Saturday, April 30, 2005

Holy War

Joan of Arcadia has, in the course of two seasons, metamorphosed from a charming morality play into a complex, ethically driven personal drama, and the second season's final episode indicates that yet another major evolution is underway. I've enjoyed the show in each stage of its development, due in large part to the powerful and believable performance of Amber Tamblyn, who plays the title character in the series. Tamblyn conveys the volatile mixture of self-involvement, emotionalism, devotion, alienation, altruism, compassion, and maturity that I saw quite frequently in the many teenagers I knew from my quarter-century as a high school English teacher (in fact, the only actress I know of who surpasses Tamblyn in her portrayal of a teenage girl on the cusp of adulthood is Ellen Muth, whose performance as George in the positively brilliant but all-too-short-lived Dead Like Me was a high point of episodic television). Tamblyn isn't the only standout member of Joan's cast; Mary Steenbergen imbues Joan's mother with an irresistible sincerity, and Joe Mantegna... well, has Joe Mantegna ever turned in a bad performance?

The premise of a young woman who speaks to God in various incarnations piqued my curiosity from the very first episode; I thought the show handled the whole "divinely-inspired" theme much better than the quickly-cancelled Wonderfalls, which premiered the same season as Joan but died a quick death, due in part to the fact that the central character was largely unlikeable. God tends to interact with Joan in much the same way a zen master might interact with a disciple--lots of questions, some riddles, very little direct guidance. Joan is the story of a journey, and journeys are occasionally marked by wrong turns and dead ends--and Joan has had more than her share of those.

The second season gave Joan a Job-like quality as the Girardi family was beset by a series of setbacks that pushed each of them to the breaking point. How each dealt with these crises helped to define the characters of Joan, her parents, and her two brothers--and it gave the show a complexity that broke it out of the moral-lesson-of-the-week approach that typified the first season. Things were happening here, and characters were in transition.

But the final two episodes of this season foreshadowed an even more dramatic change as Joan was forced to become a spiritual warrior, a true Joan of Arc whose divine guidance would lead her into conflict with the most evil threat she could imagine: a man who, like her, talked directly with God... but unlike her, he had turned away from God and now considered God his enemy. Only Joan understood the significance of the choice he had made, and now she will have to communicate that significance to her friends--friends who are about to become the ragtag army this Joan will need for the battle of her life. The twist sounds Buffy-like, but I get the feeling the show's creators have something larger and more metaphysical than Whedon and the Buffy team ever envisioned.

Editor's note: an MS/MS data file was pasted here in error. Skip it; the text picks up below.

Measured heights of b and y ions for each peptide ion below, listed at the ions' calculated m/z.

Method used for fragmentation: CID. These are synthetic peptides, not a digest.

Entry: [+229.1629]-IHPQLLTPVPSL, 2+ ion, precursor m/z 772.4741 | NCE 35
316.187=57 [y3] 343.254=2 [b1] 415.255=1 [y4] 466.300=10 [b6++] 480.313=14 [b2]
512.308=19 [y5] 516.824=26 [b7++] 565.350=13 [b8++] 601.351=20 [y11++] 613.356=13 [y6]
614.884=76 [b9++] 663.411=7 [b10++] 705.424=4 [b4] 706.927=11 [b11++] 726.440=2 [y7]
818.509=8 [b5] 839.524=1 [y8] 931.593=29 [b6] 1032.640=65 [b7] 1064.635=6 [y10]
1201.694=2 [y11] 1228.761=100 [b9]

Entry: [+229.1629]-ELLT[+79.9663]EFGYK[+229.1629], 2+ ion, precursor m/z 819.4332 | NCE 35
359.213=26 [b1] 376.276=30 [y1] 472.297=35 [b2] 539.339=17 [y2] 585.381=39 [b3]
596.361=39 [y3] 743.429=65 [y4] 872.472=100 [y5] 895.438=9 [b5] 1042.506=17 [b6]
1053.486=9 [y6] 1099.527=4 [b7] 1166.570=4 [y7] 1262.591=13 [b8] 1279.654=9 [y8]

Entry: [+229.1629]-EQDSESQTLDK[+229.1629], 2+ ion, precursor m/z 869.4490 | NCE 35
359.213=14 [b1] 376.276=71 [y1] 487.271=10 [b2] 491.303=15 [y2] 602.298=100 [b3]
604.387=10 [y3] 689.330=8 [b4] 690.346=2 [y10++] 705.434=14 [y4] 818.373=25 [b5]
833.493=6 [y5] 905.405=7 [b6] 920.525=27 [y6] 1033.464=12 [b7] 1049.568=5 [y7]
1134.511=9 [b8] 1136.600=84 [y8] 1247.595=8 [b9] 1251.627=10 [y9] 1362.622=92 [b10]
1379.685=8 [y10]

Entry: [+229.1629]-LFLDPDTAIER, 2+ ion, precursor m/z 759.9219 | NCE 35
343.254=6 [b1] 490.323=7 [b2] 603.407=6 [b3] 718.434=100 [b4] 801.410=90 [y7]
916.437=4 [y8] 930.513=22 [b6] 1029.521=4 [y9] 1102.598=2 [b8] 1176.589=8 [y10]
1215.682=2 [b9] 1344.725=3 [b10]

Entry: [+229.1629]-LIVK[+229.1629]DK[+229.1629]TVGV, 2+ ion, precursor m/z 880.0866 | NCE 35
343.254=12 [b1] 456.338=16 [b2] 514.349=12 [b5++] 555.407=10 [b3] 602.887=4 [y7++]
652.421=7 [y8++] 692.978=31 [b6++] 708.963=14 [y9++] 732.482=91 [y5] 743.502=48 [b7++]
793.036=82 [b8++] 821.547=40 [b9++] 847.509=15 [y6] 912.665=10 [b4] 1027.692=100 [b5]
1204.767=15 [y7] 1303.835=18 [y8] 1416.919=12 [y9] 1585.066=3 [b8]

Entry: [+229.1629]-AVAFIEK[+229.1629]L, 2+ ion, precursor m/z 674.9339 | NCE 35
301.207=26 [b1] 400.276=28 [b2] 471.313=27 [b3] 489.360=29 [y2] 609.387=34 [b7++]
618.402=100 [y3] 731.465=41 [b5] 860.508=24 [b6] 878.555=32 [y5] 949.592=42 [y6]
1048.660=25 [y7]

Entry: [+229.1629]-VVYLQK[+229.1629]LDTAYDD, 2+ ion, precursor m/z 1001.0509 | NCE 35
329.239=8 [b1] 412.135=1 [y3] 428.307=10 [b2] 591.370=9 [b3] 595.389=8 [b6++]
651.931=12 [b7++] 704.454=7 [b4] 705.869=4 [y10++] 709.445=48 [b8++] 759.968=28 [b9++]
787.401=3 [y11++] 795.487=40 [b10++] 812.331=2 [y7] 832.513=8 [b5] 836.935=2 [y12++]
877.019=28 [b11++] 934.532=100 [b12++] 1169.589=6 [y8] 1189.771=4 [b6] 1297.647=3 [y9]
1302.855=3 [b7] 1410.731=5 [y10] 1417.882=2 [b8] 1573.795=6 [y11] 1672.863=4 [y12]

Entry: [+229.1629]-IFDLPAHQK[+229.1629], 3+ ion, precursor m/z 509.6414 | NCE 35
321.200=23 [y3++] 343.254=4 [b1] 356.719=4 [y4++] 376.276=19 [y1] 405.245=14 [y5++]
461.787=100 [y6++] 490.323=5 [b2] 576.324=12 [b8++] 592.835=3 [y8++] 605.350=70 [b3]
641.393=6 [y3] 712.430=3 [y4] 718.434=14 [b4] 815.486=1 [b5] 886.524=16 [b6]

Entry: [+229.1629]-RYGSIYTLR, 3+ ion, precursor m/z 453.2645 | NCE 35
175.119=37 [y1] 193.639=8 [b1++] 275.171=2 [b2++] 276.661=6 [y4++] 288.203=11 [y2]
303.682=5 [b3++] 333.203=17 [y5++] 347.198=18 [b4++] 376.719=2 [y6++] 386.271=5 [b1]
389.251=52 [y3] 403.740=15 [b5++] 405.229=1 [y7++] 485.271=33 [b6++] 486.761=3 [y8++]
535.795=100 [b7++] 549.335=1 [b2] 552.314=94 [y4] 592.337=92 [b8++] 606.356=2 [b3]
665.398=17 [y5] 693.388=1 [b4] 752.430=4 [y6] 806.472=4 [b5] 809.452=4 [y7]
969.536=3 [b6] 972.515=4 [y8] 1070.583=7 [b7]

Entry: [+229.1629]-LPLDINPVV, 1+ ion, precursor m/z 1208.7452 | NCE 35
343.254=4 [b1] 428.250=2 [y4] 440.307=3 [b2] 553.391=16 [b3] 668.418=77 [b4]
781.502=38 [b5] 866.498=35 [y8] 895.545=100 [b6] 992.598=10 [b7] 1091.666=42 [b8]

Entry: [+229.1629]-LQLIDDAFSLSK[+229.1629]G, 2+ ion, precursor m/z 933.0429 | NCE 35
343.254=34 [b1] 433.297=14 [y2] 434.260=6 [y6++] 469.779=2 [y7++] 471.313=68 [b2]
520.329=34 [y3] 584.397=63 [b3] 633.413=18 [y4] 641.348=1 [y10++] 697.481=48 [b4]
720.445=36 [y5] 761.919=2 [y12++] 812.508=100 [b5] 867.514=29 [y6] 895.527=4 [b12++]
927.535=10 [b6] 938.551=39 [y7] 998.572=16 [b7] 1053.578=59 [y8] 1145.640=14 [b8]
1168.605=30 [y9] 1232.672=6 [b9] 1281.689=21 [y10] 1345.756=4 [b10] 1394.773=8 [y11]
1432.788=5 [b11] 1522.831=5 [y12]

And now we have no idea if Joan of Arcadia is going to be renewed for a third season. I hope so; this show is unique in the size of the canvas on which it works, and I hope CBS has the faith (no pun intended) in Joan to let it follow its grand path.

(As an aside, Joan has led me to ponder one point: when God appears to Joan in the form of a human being, is he taking possession of an existing human being's body, Boston-Brand-like, only to release that person to pursue his/her normal life after interacting with Joan--or is God creating a physical manifestation that never existed until He needed to interact with Joan, and then discorporating that physical manifestation once the interaction is completed? I've presumed the former, but there's a solipsistic element to the latter that leads some credence to the theory that Joan herself may be far more than she appears...)

Friday, April 29, 2005

Tourney Time

For the past year and a half or so, we've hosted YuGiOh tournaments at Dr. No's every Friday night. I think we've missed one Friday night in all that time--Christmas Eve of 2004, for those of you who were going to write and ask me which Friday and why--and we've maintained a great turnout for all that time. The lowest number of players I remember us having was twenty-two; the highest was sixty-six. We average thirty-six or so every Friday night, and I look forward to the tournament nights... and not just because we make extra money from all the tourney entries.

Now bear in mind that I'm not a YuGiOh player; in fact, I'm not really a games player at all. I don't like computer games; I burned out on videogames about the time the Atari 2600 jumped the shark; I never got into role-playing games; I like some of the collectible miniatures, but I never enjoyed the games; and I'm not a card game player. I enjoy some board games, but they're the older classic family board games; I think that comes from Mom, who loved playing Monopoly and Yahtzee and Boggle and Scrabble.